We’ve seen a massive maturity curve in cloud adoption across Europe over the last few years. Although organisations are now reaping the benefits of the cloud, there are undoubtedly new challenges that have been introduced into the market. New stakeholders are having to upskill fast and learn about its potential and risks, working practices are having to evolve beyond current training levels and many are walking a tightrope between hype and opportunities for tangible innovation.
In 2020 some of these challenges will evolve. For a bit of fun, I’ve scored my 2019 predictions for accuracy and included some additional thoughts for 2020 in terms of what to further expect over the coming year.
Subscription model & blocks of services – the new cloud consumption model: 9/10
Earlier this year we launched Public Cloud Service Blocks, a flexible way to help customers pick and choose what services they utilise depending on their current need, allowing them to pay a subscription to those services only when they are being used.
This has brought my previous predictions of the subscription model and blocks of services together into a valuable proposition that customers are really benefiting from. The score of 9/10 is based on the great feedback I’ve received from customers.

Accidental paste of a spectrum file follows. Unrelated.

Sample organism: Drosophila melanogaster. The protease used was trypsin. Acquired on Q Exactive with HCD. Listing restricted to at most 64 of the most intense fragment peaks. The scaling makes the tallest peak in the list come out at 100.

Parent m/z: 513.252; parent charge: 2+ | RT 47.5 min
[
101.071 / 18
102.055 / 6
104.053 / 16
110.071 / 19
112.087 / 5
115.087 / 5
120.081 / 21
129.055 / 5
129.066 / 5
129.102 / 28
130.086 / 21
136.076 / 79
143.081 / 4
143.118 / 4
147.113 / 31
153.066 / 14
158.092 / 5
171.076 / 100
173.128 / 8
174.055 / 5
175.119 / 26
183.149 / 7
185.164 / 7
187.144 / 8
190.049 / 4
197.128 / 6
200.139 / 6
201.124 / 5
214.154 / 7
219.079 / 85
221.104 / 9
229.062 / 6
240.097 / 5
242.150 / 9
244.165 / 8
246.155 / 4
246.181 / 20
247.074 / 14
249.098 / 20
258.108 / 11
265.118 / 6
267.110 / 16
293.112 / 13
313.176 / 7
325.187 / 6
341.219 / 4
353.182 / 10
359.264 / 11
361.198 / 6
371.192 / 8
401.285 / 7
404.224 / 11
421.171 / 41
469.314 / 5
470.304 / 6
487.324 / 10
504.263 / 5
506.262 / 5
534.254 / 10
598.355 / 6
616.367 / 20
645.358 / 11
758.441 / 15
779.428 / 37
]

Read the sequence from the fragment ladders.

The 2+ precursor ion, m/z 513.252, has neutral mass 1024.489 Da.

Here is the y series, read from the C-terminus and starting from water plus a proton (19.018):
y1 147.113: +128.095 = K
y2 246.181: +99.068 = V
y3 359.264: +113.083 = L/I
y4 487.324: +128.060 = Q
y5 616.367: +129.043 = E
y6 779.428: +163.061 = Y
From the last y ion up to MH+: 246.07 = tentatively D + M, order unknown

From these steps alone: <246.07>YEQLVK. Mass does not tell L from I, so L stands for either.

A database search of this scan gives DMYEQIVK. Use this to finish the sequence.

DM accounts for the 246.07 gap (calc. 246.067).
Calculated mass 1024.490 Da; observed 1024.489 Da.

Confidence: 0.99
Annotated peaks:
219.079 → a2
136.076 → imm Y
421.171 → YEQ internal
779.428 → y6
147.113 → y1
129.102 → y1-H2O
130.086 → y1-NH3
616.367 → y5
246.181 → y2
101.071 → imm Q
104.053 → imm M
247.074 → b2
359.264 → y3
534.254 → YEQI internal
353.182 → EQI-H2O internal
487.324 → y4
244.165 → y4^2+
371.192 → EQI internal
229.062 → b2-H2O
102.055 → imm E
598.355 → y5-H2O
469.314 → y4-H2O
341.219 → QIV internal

Moving into 2020, Service Blocks will continue to evolve, but we will also see hybrid become the new multi-cloud again as organisations identify that a mix of private and public cloud environments is best suited to their needs. Whilst the popularity of multi-cloud is undisputed with 81 per cent of companies using cloud technologies in some way, many firms are still making investments in their private cloud solutions.
Cloud service provider ‘as a service’: 8/10
While we have seen Infrastructure as a service (IaaS) and Software as a Service (SaaS) continue to grow across many organisations, the rise of Platform as a Service has been in full force in 2019. Serverless, Functions as a Service and API Integration/Management have all played a key part in driving forward the “aaS” model. This has been driven in part by the sheer volume of digital initiatives happening across multiple industries. “Disrupt or be disrupted” is the phrase being used and our customers (and rightly so) are requesting all services of cloud to be delivered as a service.
One thing is clear, while you can’t predict disruption, you can plan and importantly curate all of the elements you need to be successful – including creating the culture, building the right engagement framework, piecing together services and technologies from multiple providers to deliver the right outcome that will be critical to success.
This curating reminds me very much of the Spotify operating model of squads, tribes and guilds and as new “as a service” offerings come to market, the ability for teams to operate cross-functionally to deliver will be critical.